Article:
2.9 stars

Susan Singfield

The Unbearable Weight of Massive Talent


Cineworld, Edinburgh

As most cinema-goers will testify there are actually two Nicholas Cages. One of them is the skilled actor who won an Oscar for Leaving Last Vegas and starred in a whole string of superior action movies like Face/Off and Con Air. Then there’s his more recent incarnation, the wild-eyed weirdo who seems happy to turn up for any old film, so long as there’s a pay cheque and a handy chainsaw. Unfortunately, we’ve been seeing rather too much of the latter Cage over the past few years.

TUWOMT takes this basic idea and runs with it, creating something that’s both incredibly meta and perfectly happy to hold the long-cherished values of Hollywood up to ridicule. Sometimes, a great idea comes from out of the blue and, luckily, director/writer Tom Gormican and co-writer Kevin Etten managed to persuade Cage to sign on for this bizarre project, because it really couldn’t have worked without him. The result is one of the most immensely likeable movies I’ve seen in quite a while.

Actor ‘Nick Cage’ is on his uppers. He’s starred in a few too many stinkers and has failed to land the role he thinks might change his career for the better. He’s getting desperate – and it doesn’t help that his younger alter ego, ‘Nicky Coppola,’ keeps popping out of the woodwork to berate him for forgetting that he’s a film star first and an actor second. Meanwhile, he’s living in a hotel (where he owes $600,000 in back rent), he’s divorced from his long-suffering wife, Olivia (Sharon Horgan), and he’s rapidly losing the affection of his teenage daughter, Addy (Lily Mo Sheen).

When Cage’s agent, Richard (Neil Patrick Harris), mentions that Nick has just been offered a million dollars to attend a birthday party in Mallorca, he reluctantly accepts and is whisked off to the mansion of Javi Guttierrez (Pedro Pascal). Javi is Nick’s number one fan and has a collection of Cage-related movie memorabilia to prove it. He’s also written a screenplay that he wants Nick to star in. Awkward.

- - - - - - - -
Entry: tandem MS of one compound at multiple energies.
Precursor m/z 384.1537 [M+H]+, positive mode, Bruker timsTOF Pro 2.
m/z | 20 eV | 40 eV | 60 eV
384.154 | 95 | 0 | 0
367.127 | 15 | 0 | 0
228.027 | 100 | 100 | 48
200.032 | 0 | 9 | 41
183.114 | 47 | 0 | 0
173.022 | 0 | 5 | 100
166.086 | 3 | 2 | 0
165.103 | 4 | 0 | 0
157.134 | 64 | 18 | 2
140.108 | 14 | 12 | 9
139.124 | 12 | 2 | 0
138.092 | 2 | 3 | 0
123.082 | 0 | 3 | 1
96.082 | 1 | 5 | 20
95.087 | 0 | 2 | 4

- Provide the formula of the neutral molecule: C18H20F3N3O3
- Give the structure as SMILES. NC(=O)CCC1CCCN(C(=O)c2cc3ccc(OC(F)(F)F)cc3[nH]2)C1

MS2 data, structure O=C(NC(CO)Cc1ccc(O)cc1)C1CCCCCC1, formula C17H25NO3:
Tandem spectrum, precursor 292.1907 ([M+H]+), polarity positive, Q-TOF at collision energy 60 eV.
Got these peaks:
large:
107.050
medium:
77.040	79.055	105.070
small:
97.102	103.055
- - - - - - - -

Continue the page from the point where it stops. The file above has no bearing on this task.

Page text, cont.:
Almost before you can draw a breath, events start to pile in from the wings. CIA operative Vivian (Tiffany Haddish) informs Nick that Javi is a dangerous criminal who may just have kidnapped the daughter of a prominent anti-corruption politician. She wants Nick to work with her to find out where the girl has been hidden. It doesn’t help that he and Javi are getting along like a house on fire, sharing an affection for great films like The Cabinet of Dr Caligari and er… Paddington 2. Oh, and one other thing. They’re planning to write a screenplay together…

If this is starting to sound distinctly unhinged, that’s exactly what TUWOMT is all about, but it’s crazy like a fox. There’s something infectiously funny about the idea of undermining the pomposity of Hollywood and Cage never holds back, investing his character – himself – with a whole raft of pretentious interests and self-destructive urges. He doesn’t actually play his part for laughs but attacks it with genuine acting skill and the film is all the funnier for it.

He and Pascal cook up a fine old bromance amidst the mayhem and, as their planned screenplay develops, so the film hurtles breathlessly from one set-piece to the next. Amidst the resulting onslaught of shoot-outs and car chases, there really isn’t time to stop for a moment and consider how unlikely it all is, but it hardly matters. While TUWOMT is unlikely to feature on future lists of ‘the best Nicolas Cage Movies of all time,’ it’s nonetheless a hoot from start to finish.

And it’s also proof that Paddington 2 – awarded a full 5 stars here on B&B – is one of the greatest films ever made.

4 stars

Philip Caveney

The Great Gatsby


Festival Theatre, Edinburgh

Regular readers of B&B may be somewhat surprised to see this review. We haven’t previously covered ballet, mainly because of a reluctance to show our general ignorance of the subject. But it is theatre, when all is said and done and, when we see that Northern Ballet’s adaptation of The Great Gatsby is to visit the city, it seems the logical choice for a starting point. F. Scott Fitzgerald’s famous novel is a story we already know, so we should have no problem following the action. And so it proves.